USDA issued the ban in December after a Holstein cow in Washington state tested positive for mad cow and became the nation's first recorded case of the brain-wasting disease. Its Food Safety and Inspection Service maintains that the cow was a downer — one too sick to stand or walk on its own — although some witnesses have challenged that.
The department just finished a public comment period on whether to keep, scrap or make revisions to the ban. The food safety service's acting administrator, Barbara Masters, will make that decision, although there is no time frame, said agency spokesman Steven Cohen.
People who eat meat contaminated by mad cow disease — known formally as bovine spongiform encephalopathy, or BSE — can get a fatal variant, Creutzfeldt-Jakob disease.
Supporters of the ban cite health concerns and compassion as reasons to keep it in place. Cattle groups, meanwhile, argue that the ban should apply to diseased animals, but not to injured ones that pose no health risk to humans.
"If these (injured) animals are condemned, rather than slaughtered, then producers will suffer an unnecessary economic loss," the National Milk Producers Federation said. "Condemning animals suffering from a physical injury such as a broken leg does not seem to be supported by science with respect to BSE risk."
The milk producers acknowledge that downer cows have a higher risk for mad cow disease. But they argue that human health would not jeopardized if the government allows injured cattle to be slaughtered for food, provided they are tested for disease first. Most downer cows are dairy cattle.
Wisconsin, which is second in the nation in dairy production, also wants meat from injured cattle back in the food supply. The state's director of meat safety and inspection, Terry Burkardt, said condemning animals with broken bones is "a waste of wholesome food and an economic burden" on small farmers and meat establishments.
Burkardt estimated that the government's current ban will preclude 3,000 "otherwise healthy, freshly injured cattle" from Wisconsin's food supply, or about 2.4 million pounds of meat.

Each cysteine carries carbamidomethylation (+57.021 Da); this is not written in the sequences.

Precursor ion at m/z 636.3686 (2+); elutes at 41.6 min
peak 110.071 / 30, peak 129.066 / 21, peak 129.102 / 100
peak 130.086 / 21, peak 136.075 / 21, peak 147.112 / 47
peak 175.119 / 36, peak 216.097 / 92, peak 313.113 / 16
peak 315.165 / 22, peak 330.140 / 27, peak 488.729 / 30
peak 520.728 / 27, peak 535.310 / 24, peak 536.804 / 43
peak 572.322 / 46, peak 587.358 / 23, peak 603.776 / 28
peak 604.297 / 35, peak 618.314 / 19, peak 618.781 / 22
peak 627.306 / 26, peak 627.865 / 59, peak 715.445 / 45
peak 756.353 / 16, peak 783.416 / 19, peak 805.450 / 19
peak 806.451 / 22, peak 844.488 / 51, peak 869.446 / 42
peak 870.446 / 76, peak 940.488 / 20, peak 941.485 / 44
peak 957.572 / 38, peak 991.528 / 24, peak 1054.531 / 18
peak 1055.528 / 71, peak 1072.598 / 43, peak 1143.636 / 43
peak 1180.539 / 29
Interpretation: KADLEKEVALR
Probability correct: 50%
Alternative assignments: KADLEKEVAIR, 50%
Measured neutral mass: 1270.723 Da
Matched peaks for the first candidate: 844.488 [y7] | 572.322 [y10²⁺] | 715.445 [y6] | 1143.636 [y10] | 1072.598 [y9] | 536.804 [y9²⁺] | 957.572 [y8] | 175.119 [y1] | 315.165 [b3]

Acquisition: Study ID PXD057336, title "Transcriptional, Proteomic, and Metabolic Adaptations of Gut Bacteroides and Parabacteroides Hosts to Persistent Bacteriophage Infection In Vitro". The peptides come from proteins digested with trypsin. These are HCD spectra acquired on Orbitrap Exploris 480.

North Dakota, Oklahoma, Arizona and West Virginia filed similar comments.
The National Cattlemen's Beef Association, based in Centennial, Colo., asked USDA to allow for the personal — as opposed to commercial — consumption of downer cattle injured during transport.
Jeffrey Farris, who owns a "mobile slaughter" operation in Ellsworth, Wis., that travels around to farms, said his business has suffered in the wake of the ban.
"I don't have a problem with the ban on 'sick' downers, but what about the 'healthy' animal that slips and falls, and either breaks a leg or 'splits out?'" Farris wrote the department. "Those animals don't have anything to do with BSE, so why the ban on slaughtering them?"
The Humane Society of the United States contends that any weakening of the ban would both pose a health risk and subject cows to suffering.
"It would be impossible for them to determine whether a physical injury is derivative of a neurological disorder or other illness," the group wrote. "It is well established that illness and injury are often interrelated."
Many Humane Society members weighed in on their own. A typical letter urged USDA to not only keep the ban in place, but expand it to other animals such as pigs, sheep and goats.
"All downed animals that are marketed and brought to slaughter are subjected to horrendous cruelties; often they are dragged to slaughter by their tails and ears, or dumped and left to die in agony," wrote Shari Lewis Thompson of New York City. "Each and every one of them suffers unimaginable pain and fear."
The AP review covered written comments currently on file at USDA, but the department has not yet filed all it has received.
By Frederic J. Frommer